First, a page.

According to the Bureau of Labor Statistics, two of the fastest-growing occupations are in computer science and related fields – expected to grow 53.4% by 2018. Still, according to a survey of over 1 million ACT test takers, over 90% of high school graduates are NOT interested in a career focused on science, math or technology.

“An understanding of coding can provide a strong foundation for many degrees and career paths, including computer science, where there are three times more computing jobs than graduates,” said Annabel Cellini, SVP of Strategic Marketing, Pearson Learning Solutions. “As part of Pearson’s commitment to the Hour of Code campaign and our mission to be Always Learning, we’re encouraging all of our employees to take part in coding activities for one hour during Computer Science Education Week.”

In this video, eight of Pearson’s computer programmers share their stories of knowing how to code and how that has led them to success and also their beliefs about why students should learn to code. Pearson agrees that the field of computer programming has been misunderstood and are excited to join with over 100 other organizations and Code.org to show how essential, yet fun coding can be.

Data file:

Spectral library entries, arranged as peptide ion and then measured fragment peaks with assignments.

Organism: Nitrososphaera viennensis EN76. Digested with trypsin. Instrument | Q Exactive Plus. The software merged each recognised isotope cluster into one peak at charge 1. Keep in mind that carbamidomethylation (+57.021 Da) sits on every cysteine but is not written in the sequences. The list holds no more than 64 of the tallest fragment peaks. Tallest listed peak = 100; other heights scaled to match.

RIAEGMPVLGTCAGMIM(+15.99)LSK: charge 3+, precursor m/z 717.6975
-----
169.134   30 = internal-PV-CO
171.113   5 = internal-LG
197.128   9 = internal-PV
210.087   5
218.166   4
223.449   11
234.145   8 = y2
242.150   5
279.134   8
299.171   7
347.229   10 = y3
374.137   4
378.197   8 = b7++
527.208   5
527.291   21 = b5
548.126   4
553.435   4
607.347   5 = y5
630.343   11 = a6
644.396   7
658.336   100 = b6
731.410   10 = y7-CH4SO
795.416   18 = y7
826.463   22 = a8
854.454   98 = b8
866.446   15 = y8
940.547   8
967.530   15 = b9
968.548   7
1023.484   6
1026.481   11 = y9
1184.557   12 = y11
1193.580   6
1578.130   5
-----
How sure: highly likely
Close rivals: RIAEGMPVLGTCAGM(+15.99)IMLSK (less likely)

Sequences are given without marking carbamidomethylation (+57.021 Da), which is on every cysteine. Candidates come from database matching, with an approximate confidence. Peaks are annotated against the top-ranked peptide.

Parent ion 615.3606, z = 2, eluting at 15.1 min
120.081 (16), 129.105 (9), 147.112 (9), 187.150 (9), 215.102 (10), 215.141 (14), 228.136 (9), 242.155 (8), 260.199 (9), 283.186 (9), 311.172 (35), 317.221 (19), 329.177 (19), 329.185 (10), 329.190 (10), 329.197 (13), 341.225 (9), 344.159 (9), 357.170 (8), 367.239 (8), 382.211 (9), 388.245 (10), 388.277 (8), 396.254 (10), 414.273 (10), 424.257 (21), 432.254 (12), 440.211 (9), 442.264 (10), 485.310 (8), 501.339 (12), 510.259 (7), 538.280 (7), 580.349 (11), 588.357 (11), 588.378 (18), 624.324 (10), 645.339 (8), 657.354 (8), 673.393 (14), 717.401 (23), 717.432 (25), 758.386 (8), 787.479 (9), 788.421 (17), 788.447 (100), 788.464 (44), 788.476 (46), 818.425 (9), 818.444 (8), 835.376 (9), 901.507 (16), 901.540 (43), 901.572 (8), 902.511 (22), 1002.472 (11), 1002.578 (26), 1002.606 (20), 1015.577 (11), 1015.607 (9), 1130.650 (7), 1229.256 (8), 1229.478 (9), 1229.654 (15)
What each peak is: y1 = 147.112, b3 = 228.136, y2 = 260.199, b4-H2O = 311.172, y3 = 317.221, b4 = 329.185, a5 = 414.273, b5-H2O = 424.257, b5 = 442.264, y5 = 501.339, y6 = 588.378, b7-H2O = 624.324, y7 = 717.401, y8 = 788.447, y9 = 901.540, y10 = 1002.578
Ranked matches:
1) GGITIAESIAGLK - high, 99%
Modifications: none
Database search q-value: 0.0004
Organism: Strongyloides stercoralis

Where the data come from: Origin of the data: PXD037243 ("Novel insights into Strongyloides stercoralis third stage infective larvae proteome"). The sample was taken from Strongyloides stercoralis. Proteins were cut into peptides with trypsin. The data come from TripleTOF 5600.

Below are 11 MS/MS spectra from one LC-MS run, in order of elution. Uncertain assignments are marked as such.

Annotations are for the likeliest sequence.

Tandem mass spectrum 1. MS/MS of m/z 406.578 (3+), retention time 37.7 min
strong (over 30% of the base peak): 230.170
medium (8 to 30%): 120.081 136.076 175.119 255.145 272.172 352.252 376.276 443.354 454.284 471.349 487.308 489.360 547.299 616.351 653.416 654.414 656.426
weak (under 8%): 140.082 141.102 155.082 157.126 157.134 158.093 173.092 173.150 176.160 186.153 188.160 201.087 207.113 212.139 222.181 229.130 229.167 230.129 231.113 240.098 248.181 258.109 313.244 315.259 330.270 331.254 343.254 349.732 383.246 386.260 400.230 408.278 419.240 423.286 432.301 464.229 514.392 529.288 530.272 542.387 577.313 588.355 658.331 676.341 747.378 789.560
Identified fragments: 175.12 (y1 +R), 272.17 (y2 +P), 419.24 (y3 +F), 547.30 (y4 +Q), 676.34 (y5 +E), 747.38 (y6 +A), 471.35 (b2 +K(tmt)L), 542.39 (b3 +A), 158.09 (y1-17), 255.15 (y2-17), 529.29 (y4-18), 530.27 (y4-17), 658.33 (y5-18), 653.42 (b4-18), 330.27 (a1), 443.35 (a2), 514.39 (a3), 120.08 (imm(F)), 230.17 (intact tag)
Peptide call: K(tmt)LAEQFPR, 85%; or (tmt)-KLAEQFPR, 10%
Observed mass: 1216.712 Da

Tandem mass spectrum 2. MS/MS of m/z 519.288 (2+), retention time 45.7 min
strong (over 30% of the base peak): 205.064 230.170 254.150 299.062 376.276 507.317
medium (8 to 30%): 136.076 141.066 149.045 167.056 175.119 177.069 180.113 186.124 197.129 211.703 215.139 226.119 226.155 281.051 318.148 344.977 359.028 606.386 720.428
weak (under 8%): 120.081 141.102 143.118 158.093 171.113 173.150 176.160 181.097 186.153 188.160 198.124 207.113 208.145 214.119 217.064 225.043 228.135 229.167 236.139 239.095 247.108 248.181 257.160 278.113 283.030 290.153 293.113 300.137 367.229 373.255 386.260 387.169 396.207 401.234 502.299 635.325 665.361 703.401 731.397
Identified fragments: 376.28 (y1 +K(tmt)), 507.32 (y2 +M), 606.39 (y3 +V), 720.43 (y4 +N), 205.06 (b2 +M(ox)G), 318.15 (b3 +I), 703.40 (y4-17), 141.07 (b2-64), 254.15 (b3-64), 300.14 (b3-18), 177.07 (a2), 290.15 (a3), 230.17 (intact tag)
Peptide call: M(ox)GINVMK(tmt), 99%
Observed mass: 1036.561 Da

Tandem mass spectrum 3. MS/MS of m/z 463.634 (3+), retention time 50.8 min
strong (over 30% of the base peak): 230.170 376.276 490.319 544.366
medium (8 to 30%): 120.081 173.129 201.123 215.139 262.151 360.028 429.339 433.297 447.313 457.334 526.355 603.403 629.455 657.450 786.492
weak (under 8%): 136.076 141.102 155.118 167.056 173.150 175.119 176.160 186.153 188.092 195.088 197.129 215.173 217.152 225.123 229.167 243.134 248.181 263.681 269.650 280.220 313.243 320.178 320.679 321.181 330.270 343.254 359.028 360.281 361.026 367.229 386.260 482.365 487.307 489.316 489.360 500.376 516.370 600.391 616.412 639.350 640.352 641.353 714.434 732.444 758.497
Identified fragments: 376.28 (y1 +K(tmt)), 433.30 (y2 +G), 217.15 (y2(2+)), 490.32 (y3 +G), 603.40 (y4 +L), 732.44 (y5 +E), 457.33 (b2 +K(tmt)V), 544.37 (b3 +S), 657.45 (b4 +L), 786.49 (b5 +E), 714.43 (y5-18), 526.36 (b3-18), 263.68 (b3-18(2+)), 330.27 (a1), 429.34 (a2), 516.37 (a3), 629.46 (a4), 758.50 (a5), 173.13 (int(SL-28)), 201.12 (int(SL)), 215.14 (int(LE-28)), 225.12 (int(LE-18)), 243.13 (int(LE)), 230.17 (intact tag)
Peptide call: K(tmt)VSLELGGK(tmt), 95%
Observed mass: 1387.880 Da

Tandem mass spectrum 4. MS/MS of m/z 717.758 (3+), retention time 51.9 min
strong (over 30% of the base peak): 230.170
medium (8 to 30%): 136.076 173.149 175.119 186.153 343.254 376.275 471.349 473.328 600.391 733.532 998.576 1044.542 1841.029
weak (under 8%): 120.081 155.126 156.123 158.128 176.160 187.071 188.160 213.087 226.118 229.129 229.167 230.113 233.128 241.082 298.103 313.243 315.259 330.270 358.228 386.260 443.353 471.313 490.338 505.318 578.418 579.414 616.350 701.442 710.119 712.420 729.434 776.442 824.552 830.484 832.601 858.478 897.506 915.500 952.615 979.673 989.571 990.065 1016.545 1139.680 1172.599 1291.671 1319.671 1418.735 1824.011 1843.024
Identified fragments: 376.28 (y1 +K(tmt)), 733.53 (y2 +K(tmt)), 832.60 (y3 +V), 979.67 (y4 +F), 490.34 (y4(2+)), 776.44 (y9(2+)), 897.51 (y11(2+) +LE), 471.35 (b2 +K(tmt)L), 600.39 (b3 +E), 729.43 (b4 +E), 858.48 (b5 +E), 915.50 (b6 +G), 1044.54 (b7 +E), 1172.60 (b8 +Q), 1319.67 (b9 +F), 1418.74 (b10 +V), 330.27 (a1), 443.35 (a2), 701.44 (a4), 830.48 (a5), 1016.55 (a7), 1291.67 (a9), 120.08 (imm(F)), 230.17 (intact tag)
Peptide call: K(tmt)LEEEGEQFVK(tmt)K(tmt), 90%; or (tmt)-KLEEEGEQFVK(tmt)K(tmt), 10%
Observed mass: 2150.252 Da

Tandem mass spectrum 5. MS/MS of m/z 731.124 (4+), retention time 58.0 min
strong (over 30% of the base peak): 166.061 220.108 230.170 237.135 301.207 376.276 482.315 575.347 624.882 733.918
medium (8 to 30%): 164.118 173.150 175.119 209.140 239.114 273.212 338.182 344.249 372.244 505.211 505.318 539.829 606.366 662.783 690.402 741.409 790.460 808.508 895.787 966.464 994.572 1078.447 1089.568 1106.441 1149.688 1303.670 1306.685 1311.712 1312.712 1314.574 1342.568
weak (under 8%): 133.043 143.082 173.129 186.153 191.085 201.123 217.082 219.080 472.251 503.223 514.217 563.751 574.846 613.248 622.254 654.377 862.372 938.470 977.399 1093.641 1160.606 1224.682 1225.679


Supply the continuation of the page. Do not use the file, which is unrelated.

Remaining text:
Pearson is a Getting Smart Advocacy Partner.

1 COMMENT

  1. I think learning how to code teaches kids about thinking critically, and the importance of process driven tasks. It also gives them a bit of confidence in having the ability to pick up tech-related subjects. These skills can help them later in life regardless of whether they become programmers in the professional sense.

    In addition, there are several programming tech camps out there for kids that mix learning and fun. Placing our kids in environments like these not only gives them an introductory experience to learning how to code, but can also provide that needed setting for mentoring and teamwork. A great example of this is the Programming Academy at iD Tech Academies.

    There are several others out there like this as well. Some of them are online only and after-school type programs. I think the real question here is not necessarily the validity of teaching kids how to code, but more so how do we create and then channel an enthusiasm for tech related learning. For in this day and age we can’t afford to ignore the strengths of computer literacy beyond the basics.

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